God is holy. His Spirit is holy. He wants His Spirit of holiness to abide in us, to live in and with us, to reside in us – and us in Him.
In the previous post, we looked at how spiritual growth comes through an active, not a passive faith. Today, we will talk about the idea that holiness “sets apart”, and we will consider what it is that God’s holiness is actually setting us apart FROM…
Holiness sets apart. In the Old Testament, we see the nation of Israel, the descendants of Abraham’s son Isaac, the child of the promise – we see them set apart from all the other nations of the world (Deuteronomy 7:6). Through Christ’s incarnation, crucifixion, resurrection, and great commission, we see the grace of God broadening from the setting apart of one nation to the setting apart of the whole world.
What if the whole world became set apart for God? From whom or from what would it then be set apart? As Christians, we can think of ourselves as being set apart from the world, like we’re just a new reiteration of the Hebrews. But God seems to want to set the whole world apart. If all are set apart, then who or what is left? Who or what could the whole world be set apart from?
John 14-16 represents Jesus’ main teaching in the Gospels about the Holy Spirit – it’s riddled with expressions of connectedness, togetherness with Him, communion. Abide. In. In. In. With. What if the thing God wants to set us apart from is our separation from Him? Holiness sets apart. And holiness seeks to separate us from our apartness from God, drawing us into ever more intimate and communal togetherness. Holiness sets apart; holiness draws together.
In terms of marriage, my wife is holy to me. She is set apart. She’s not really set apart for me. She is set apart with me. We are set apart for togetherness, union, oneness with each other. Spiritually speaking, she and I have become one. We remain individuals, but individuals who abide in oneness with each other.
As Christians, we are set apart for oneness, communion, togetherness with God. We remain unique individuals, but individuals whom are united with God, through Christ, by the Holy Spirit. Holiness is our marriage to the divine. Our baptism vow could be likened to a marriage vow: “for this reason, a man shall leave his enslavement to sin and cleave unto the Holy Spirit”.
My wife has been set apart from singleness and her parents’ household to cleave unto me, and I unto her. As Christians, we have been set apart from separation from God in sin’s household to cleave unto Christ. To abide in Him and He in us.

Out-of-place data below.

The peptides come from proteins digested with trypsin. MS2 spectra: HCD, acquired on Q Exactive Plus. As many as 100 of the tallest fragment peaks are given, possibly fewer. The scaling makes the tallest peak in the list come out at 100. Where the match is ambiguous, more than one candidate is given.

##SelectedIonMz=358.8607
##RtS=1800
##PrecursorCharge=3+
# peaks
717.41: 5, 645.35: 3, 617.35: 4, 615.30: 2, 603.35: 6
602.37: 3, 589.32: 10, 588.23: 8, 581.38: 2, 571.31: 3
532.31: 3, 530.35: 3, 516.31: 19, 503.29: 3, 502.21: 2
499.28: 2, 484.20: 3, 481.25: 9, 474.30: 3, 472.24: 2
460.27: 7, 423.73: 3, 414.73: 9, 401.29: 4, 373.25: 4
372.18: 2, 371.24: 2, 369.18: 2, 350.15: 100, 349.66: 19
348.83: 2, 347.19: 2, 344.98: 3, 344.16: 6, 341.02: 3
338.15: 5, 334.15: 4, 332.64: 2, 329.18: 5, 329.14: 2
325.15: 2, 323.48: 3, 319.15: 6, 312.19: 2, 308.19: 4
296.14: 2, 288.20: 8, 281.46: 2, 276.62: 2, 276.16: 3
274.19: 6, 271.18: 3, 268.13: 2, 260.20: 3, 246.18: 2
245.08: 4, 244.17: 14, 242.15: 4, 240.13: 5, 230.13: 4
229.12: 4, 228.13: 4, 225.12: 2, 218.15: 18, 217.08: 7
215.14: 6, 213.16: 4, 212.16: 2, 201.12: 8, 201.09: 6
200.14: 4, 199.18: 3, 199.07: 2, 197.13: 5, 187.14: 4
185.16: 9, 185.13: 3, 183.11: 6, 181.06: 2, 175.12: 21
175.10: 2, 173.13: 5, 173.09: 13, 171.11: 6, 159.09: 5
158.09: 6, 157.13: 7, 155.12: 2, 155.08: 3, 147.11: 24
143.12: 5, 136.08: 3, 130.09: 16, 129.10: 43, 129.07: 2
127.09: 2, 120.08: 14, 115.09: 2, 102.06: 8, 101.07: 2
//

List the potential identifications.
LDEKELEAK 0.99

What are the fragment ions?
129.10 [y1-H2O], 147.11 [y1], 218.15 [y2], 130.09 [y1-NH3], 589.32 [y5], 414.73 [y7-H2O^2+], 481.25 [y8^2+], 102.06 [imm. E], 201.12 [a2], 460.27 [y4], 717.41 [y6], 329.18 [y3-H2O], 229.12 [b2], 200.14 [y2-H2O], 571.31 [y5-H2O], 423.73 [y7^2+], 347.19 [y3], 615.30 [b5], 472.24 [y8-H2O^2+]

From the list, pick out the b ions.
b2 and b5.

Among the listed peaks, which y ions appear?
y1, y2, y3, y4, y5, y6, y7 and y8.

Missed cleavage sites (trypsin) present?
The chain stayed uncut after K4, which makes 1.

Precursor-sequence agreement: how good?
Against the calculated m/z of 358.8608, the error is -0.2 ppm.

Let’s take a few moments of silent prayer together. I will guide you – you speak with God and listen to Him, and write down what you hear Him say:
Invite – Thank Jesus for sending down the Holy Spirit… Thank God for Pentecost!… Thank Him for filling you at the moment you received your adoption as His son/daughter… Invite Him now to completely fill every facet and crevice and corner of your life, your heart, your mind, your habits, your schedule…
Abide – Ask God now how He would have you immerse yourself in His holiness… What action of “earnestly seeking Him” is He challenging you with today? Write down His responses to you.
Obey in Faith – What’s the last thing God directed you to do? Is it done? Are you still working on it? Did you avoid it completely? He may not direct you on to a new thing until you have obeyed the last thing. What was the last thing He led you to do? If that is done, then ask Him now, “what is the next thing You want me to do?” Listen for His response… and commit to do it by faith in His strength.
Paul’s prayer for the Ephesians perfectly articulates the hope I have for everyone of us in our pursuit of holiness by faith in the Holy Spirit’s indwelling. I want to pray this Scripture over you as we close out this series on holiness:
I pray that out of his glorious riches, He may strengthen you with power through His Spirit in your inner being, so that Christ may dwell in your hearts through faith. And I pray that you, being rooted and established in love, may have power, together with all the Lord’s holy people, to grasp how wide and long and high and deep is the love of Christ, and to know this love that surpasses knowledge — that you may be filled to the measure of all the fullness of God. Now to Him who is able to do immeasurably more than all we ask or imagine, according to His power that is at work within us, to Him be glory in the church and in Christ Jesus throughout all generations, for ever and ever! Amen. -Ephesians 3:16-21
I’ve been listening to a sermon series from John Piper that covers this topic, too. I love the idea of being set apart from the “apartness.” Wonderful words today, Nick!
Thanks, Jenny! What’s the name of that Piper series?
Hunger for God– 3 parts. It’s good stuff. I think you’d enjoy it.
Cool – thank you, Jenny!